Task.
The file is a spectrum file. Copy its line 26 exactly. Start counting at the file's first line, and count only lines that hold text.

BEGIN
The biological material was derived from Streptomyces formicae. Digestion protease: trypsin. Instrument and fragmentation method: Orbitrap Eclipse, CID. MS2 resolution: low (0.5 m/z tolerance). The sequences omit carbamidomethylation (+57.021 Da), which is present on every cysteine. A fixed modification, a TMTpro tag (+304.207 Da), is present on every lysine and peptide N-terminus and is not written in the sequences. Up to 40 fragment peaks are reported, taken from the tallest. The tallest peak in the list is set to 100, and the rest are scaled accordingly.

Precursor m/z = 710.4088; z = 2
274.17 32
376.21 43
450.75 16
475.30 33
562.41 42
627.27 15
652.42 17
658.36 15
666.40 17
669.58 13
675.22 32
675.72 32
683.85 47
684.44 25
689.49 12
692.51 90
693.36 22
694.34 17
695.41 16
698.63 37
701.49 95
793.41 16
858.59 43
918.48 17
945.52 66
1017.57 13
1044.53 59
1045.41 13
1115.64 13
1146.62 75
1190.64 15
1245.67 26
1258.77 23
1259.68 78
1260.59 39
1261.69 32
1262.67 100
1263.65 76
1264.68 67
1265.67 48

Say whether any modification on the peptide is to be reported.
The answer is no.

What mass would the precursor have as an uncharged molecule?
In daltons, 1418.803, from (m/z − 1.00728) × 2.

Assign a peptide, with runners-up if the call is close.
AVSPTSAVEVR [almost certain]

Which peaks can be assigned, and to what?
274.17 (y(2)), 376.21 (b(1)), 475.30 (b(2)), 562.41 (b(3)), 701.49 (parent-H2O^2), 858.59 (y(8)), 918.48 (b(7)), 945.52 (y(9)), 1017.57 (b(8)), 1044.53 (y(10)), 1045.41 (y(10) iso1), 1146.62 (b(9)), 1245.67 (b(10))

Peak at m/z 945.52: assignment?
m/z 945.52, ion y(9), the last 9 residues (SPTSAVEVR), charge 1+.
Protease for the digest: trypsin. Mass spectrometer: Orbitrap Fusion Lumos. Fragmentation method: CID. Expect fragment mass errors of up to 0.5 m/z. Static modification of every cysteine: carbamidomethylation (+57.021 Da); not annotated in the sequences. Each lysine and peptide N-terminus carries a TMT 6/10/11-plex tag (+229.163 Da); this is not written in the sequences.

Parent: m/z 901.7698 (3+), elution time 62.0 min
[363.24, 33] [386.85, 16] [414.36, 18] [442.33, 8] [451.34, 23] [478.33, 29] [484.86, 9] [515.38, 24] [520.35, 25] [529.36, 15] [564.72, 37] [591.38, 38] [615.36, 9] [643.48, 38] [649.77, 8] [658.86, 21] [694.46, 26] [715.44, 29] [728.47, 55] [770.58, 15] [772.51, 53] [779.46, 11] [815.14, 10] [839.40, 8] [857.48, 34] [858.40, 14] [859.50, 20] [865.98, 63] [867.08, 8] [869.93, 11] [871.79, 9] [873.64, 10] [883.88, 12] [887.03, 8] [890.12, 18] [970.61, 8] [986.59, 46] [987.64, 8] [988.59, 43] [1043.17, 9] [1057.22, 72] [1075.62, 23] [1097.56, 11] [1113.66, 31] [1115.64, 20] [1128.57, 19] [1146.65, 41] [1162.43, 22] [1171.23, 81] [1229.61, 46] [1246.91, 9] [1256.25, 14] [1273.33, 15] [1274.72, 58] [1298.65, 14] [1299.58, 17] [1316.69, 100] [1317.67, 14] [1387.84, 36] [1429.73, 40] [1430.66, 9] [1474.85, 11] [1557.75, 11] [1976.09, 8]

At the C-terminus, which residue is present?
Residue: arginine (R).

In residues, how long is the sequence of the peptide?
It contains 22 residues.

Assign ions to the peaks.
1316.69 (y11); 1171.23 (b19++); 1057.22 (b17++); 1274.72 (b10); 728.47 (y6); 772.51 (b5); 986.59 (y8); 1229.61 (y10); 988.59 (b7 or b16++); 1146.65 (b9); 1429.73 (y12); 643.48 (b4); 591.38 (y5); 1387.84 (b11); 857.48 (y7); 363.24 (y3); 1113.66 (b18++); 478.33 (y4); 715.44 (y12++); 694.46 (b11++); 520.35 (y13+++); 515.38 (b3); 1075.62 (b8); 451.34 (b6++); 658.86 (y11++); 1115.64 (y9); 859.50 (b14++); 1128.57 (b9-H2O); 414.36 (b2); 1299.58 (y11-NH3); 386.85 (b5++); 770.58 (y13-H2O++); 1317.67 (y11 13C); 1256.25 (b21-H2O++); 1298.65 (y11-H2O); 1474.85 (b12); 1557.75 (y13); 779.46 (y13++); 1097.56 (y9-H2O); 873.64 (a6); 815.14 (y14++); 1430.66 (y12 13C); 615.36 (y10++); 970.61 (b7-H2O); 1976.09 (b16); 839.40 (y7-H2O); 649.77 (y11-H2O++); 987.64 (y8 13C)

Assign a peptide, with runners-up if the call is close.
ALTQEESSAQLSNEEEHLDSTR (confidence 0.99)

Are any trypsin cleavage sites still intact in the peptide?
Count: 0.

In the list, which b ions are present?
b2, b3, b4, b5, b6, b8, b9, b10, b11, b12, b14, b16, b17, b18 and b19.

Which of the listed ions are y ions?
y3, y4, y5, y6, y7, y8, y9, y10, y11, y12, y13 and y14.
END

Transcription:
918.48 17